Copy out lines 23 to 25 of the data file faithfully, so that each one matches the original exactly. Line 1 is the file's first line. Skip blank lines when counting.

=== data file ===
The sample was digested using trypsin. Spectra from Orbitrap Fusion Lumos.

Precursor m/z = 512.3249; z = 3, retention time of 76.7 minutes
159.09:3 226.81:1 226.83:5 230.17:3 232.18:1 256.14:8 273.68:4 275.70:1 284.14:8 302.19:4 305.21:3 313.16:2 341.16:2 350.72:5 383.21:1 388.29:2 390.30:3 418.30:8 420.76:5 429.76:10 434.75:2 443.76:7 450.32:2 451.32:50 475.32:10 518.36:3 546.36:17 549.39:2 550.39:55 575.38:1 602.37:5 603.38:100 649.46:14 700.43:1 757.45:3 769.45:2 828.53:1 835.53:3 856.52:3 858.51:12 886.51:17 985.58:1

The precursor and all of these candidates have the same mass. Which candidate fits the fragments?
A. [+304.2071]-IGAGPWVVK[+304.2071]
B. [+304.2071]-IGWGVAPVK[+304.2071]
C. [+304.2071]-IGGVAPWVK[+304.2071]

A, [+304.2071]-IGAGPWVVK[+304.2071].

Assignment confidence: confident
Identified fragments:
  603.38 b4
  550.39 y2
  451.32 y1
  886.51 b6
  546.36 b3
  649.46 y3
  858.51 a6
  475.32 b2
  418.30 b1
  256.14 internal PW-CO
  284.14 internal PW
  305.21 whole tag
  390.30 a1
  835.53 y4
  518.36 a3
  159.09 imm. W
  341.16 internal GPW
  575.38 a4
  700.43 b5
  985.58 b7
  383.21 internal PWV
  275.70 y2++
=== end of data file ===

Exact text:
  390.30 a1
  835.53 y4
  518.36 a3